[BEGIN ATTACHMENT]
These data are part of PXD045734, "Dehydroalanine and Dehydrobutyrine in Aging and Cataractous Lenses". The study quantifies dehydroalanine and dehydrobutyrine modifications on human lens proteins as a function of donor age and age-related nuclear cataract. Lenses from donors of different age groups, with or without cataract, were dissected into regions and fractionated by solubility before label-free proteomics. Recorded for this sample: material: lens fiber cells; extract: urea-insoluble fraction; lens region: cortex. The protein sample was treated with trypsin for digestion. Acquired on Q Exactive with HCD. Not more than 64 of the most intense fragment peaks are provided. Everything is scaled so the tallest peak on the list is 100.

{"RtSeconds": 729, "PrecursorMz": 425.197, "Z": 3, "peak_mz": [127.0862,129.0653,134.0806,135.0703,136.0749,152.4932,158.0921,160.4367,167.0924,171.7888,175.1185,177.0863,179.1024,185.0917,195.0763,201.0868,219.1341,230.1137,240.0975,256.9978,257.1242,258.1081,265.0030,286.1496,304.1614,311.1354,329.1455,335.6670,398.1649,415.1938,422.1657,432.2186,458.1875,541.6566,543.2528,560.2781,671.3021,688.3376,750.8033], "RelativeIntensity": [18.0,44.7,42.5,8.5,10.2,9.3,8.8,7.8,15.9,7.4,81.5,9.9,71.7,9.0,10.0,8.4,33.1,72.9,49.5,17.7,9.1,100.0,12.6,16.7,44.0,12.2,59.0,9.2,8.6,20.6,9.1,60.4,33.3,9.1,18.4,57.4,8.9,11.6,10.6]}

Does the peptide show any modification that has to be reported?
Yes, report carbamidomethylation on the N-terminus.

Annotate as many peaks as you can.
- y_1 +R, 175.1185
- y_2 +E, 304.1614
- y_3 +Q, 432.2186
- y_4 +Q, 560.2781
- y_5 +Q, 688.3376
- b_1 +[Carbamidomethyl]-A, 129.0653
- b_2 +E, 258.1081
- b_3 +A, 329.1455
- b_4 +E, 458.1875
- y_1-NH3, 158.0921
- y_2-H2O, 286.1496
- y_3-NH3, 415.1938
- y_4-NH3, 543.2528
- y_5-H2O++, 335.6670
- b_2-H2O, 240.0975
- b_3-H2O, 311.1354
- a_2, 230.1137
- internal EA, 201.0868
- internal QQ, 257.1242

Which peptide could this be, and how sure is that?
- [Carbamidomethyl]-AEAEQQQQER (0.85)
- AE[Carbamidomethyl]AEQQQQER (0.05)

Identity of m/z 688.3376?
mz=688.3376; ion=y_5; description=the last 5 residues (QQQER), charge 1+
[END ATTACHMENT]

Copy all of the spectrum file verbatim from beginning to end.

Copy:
These data are part of PXD045734, "Dehydroalanine and Dehydrobutyrine in Aging and Cataractous Lenses". The study quantifies dehydroalanine and dehydrobutyrine modifications on human lens proteins as a function of donor age and age-related nuclear cataract. Lenses from donors of different age groups, with or without cataract, were dissected into regions and fractionated by solubility before label-free proteomics. Recorded for this sample: material: lens fiber cells; extract: urea-insoluble fraction; lens region: cortex. The protein sample was treated with trypsin for digestion. Acquired on Q Exactive with HCD. Not more than 64 of the most intense fragment peaks are provided. Everything is scaled so the tallest peak on the list is 100.

{"RtSeconds": 729, "PrecursorMz": 425.197, "Z": 3, "peak_mz": [127.0862,129.0653,134.0806,135.0703,136.0749,152.4932,158.0921,160.4367,167.0924,171.7888,175.1185,177.0863,179.1024,185.0917,195.0763,201.0868,219.1341,230.1137,240.0975,256.9978,257.1242,258.1081,265.0030,286.1496,304.1614,311.1354,329.1455,335.6670,398.1649,415.1938,422.1657,432.2186,458.1875,541.6566,543.2528,560.2781,671.3021,688.3376,750.8033], "RelativeIntensity": [18.0,44.7,42.5,8.5,10.2,9.3,8.8,7.8,15.9,7.4,81.5,9.9,71.7,9.0,10.0,8.4,33.1,72.9,49.5,17.7,9.1,100.0,12.6,16.7,44.0,12.2,59.0,9.2,8.6,20.6,9.1,60.4,33.3,9.1,18.4,57.4,8.9,11.6,10.6]}

Does the peptide show any modification that has to be reported?
Yes, report carbamidomethylation on the N-terminus.

Annotate as many peaks as you can.
- y_1 +R, 175.1185
- y_2 +E, 304.1614
- y_3 +Q, 432.2186
- y_4 +Q, 560.2781
- y_5 +Q, 688.3376
- b_1 +[Carbamidomethyl]-A, 129.0653
- b_2 +E, 258.1081
- b_3 +A, 329.1455
- b_4 +E, 458.1875
- y_1-NH3, 158.0921
- y_2-H2O, 286.1496
- y_3-NH3, 415.1938
- y_4-NH3, 543.2528
- y_5-H2O++, 335.6670
- b_2-H2O, 240.0975
- b_3-H2O, 311.1354
- a_2, 230.1137
- internal EA, 201.0868
- internal QQ, 257.1242

Which peptide could this be, and how sure is that?
- [Carbamidomethyl]-AEAEQQQQER (0.85)
- AE[Carbamidomethyl]AEQQQQER (0.05)

Identity of m/z 688.3376?
mz=688.3376; ion=y_5; description=the last 5 residues (QQQER), charge 1+